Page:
AppleTV cherry strike two weeks afterTheatre
Wonder Woman 1984 may have started a trend. On Twitter from the account of the production company AGBO Russo Brothers announced that the next film Cherry on 24. 2021 in cinemas and only two weeks later on 12 February. Mars, which will be broadcast on AppleTV. Twitter also got four images of the film starring Tom Holland as Nico Walker, an army veteran who turns to bank robbery to pay off his drug debts. Based on Walker’s semi-autobiographical novel of the same name, Cherry is the first film by the Rousseau brothers since the Avengers: The finals and co-stars Ciara Bravo, Bill Scarsgaard and Jack Raynor.
It is still too early to announce a moratorium on cinemas, but the deployment of Wonder Woman 1984 is certainly proof that Wonder Woman 1984 will not be an exception. He does not land in the service plane on the day of his theatre release, as would be the case with DECU, but the two weeks between the first two are not a window, but an open door. It can be assumed that more films will follow in the coming months, either by making themselves available both at home and in the cinema, or by reducing the gap exponentially. It’s a turnaround if the exercise continues after the locks are finished (although it’s also a turnaround if the locks are ever finished), but I still believe it will eventually return to something that seems normal. The time window may be getting shorter – it’s shorter than it used to be – but I don’t think theatre tours will be sacrificed because there’s real money. Breithbart’s John Nolte suggests that Warner Bros. is now moving to streaming and using his great films to play a long game that attracts more viewers and possibly billions of subscribers. This probably also applies to Wonder Woman 1984, at least in part, but with the exception of a few films it makes no sense because at some point all interested parties will be signed. How are you going to pay for these movies afterwards? The Critical Drinker refers to what I said: When films – especially big blockbusters like superhero films – go on stage, they lose money because they build up interest on the debts and loans the studio has taken on to finance them. If all your potential customers have already subscribed to your service, you won’t be able to make a lot of new money. In the near totalitarian future that’s probably the best they can do, but I think they want to get out of this box as soon as possible. Cherry reminds me of another problem with this business model: not everyone can or wants to subscribe to all streaming services. For example, I don’t have a subscription to AppleTV, and since I live in one of the most draconian states in the country, I don’t see a local cinema that opens in February, so I may not be able to see this movie for a long time, and I doubt I’ll be alone. This is another obstacle they will have to overcome if they want to leave the theatres completely. I know a lot of people are worried (including Patty Jenkins), but I don’t think the theatres will disappear completely; even if they don’t admit it, Hollywood needs them almost as much.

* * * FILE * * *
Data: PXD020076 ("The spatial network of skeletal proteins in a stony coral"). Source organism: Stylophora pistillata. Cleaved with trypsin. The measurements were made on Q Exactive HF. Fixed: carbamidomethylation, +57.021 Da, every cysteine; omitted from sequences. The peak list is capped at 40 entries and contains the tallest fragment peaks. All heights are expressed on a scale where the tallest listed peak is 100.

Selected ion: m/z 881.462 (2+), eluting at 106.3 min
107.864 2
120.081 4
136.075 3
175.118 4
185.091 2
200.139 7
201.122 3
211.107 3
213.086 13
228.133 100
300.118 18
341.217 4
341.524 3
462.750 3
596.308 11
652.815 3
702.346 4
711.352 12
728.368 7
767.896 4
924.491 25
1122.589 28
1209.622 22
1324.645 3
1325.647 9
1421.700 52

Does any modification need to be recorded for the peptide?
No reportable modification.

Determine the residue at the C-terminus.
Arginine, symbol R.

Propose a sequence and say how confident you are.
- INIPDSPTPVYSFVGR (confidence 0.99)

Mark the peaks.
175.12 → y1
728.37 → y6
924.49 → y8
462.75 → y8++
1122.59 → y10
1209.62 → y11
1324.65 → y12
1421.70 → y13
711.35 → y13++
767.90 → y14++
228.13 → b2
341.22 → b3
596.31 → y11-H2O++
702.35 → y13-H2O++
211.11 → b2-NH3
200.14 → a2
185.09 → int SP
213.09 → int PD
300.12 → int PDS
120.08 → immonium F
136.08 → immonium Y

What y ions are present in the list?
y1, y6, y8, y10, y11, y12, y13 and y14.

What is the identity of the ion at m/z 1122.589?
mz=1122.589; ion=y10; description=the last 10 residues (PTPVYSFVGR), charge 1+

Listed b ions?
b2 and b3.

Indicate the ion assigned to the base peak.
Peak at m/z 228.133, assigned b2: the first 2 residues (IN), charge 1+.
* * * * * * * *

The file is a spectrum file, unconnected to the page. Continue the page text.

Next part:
What do you think of Cherry’s release plan? Subscribe to AppleTV? Is the movie theater on its way to the drone? Let us know in the comments and stay Geeks + Gamers to get news about the movies!